You have your steel barriers set, and now you need to make them sturdy, robust, and safe.
To do this you need to choose the right bases for your barriers. Bases that are suitable, durable, can stand the test of time, and more.
The first signs that your barriers are starting to deteriorate and suffering from slight wear and tear will typically originate at their bases. The bases or feet is where most of the weight is felt, and the area that receives the most bumps and scuffs along the way.
To minimise the risk of barricades no longer providing you with a vital service, at Site Fencing, we recommend opting for crowd barrier bases that are replaceable, bolt-on bases, as opposed to those bases that are welded into place.
A bolt-on base is a much more cost-effective base, too, because if the base becomes damaged, this is the only part of the unit you need to replace. Whereas, with welded bases, an entire new barrier would need to be purchased.
Plus, bolt-on bases are extremely simple and straightforward to replace, so they won’t take up too much of your time, and you will have a stable and durable fence again asap.
Different types of bases
There are various types of crowd barricade bases to choose from, and the choice largely depends on the type of barrier and the location of your barriers, i.e., type of event/venue.
Below we take a quick glimpse at the different types of bases available and some of their characteristics.
These standard bases are the most popular types of bases found on steel barriers, providing excellent resistance to movement, making them perfect for crowd control and crowd management at large events and festivals.
Bridge bases were initially designed alongside steel barriers, so they automatically became the common and popular choice for many—this and the fact that they can be positioned at different angles as well as straight lines.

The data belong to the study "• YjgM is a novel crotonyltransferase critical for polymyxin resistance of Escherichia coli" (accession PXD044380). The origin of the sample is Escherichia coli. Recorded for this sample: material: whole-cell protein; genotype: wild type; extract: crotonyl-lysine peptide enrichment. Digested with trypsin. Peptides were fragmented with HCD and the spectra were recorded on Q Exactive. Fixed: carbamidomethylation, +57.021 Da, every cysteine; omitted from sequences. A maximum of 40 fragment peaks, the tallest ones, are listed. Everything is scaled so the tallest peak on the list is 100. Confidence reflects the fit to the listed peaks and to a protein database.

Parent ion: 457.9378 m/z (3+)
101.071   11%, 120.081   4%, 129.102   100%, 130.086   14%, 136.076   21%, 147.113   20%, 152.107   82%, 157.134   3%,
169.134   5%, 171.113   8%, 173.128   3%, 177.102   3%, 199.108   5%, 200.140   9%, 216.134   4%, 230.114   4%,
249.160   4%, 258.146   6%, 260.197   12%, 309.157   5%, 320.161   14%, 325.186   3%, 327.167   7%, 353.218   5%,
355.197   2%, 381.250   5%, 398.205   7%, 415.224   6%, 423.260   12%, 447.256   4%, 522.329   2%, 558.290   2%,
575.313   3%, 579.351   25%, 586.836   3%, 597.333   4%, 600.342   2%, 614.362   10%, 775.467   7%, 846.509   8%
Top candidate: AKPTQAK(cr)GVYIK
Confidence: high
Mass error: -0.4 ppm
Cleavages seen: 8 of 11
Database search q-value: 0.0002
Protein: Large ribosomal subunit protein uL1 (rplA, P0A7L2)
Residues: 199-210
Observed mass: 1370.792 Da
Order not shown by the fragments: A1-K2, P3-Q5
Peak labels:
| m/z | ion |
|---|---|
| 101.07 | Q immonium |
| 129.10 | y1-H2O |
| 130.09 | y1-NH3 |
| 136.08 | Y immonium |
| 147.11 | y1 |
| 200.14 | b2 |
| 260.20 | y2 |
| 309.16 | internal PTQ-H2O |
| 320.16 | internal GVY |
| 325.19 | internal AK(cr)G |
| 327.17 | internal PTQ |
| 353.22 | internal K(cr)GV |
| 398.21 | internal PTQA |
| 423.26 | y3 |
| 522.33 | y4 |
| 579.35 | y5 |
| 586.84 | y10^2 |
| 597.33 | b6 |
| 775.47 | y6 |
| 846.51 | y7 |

The design of these traditional bridge bases consists of one large and one small base, allowing all four base points to dig in while remaining in constant contact with the ground. This helps to provide the barrier with maximum stability even on the most uneven of terrains.
Flat bases are increasing in popularity, especially if portable pedestrian barriers are used.
Today, most flat bases also come with rubber inserts to protect flooring, which makes barriers using flat bases suitable for indoor use.
Flat bases are most suitable where foot traffic is heavy as they are used to guiding pedestrians around specific sites.
Removing any jagged corners on the barriers and avoiding sharp edges, you will also find corners rounded to prevent accident and injury, with bases also containing holes so you can use semi-permanent anchors for outdoor locations/events.
Flat bases for the male and female end of the barrier are identical in width; however, the bolt holes location is higher on the male finish.
A more recent and much more modern design that is very similar to the traditional. U bases provide four-point consistency and stability with rubber stoppers also available to prevent barriers from sliding – again ideal for indoor locations such as sports halls.
Suitable for both male and female ends of barriers, wheelbases make barriers much easier to manoeuvre due to each base consisting of two wheels.
There are different levels of quality wheelbases, so it is important to think about the wheel’s bearings’ size and strength before making your final decision.
Wheelbase barriers are great for car parks where the barriers need to be moved around regularly.
Inserts are required if you need to set your barrier systems up on an angle. Used on the female end of a barrier, inserts help to keep the barricade in constant contact with the ground. However, it is important to note that inserts will not be suitable for barriers with a width of 2.5 metres or longer.
When choosing the right crowd control barrier base for you, you must consider how often you or your team will be moving the barrier, the terrain, the volume of traffic, etc. At Site Fencing, we can help with recommendations and supply the right base for your barrier system.
Read related post: Take care of your barrier jackets!
Reference video: The Audiopedia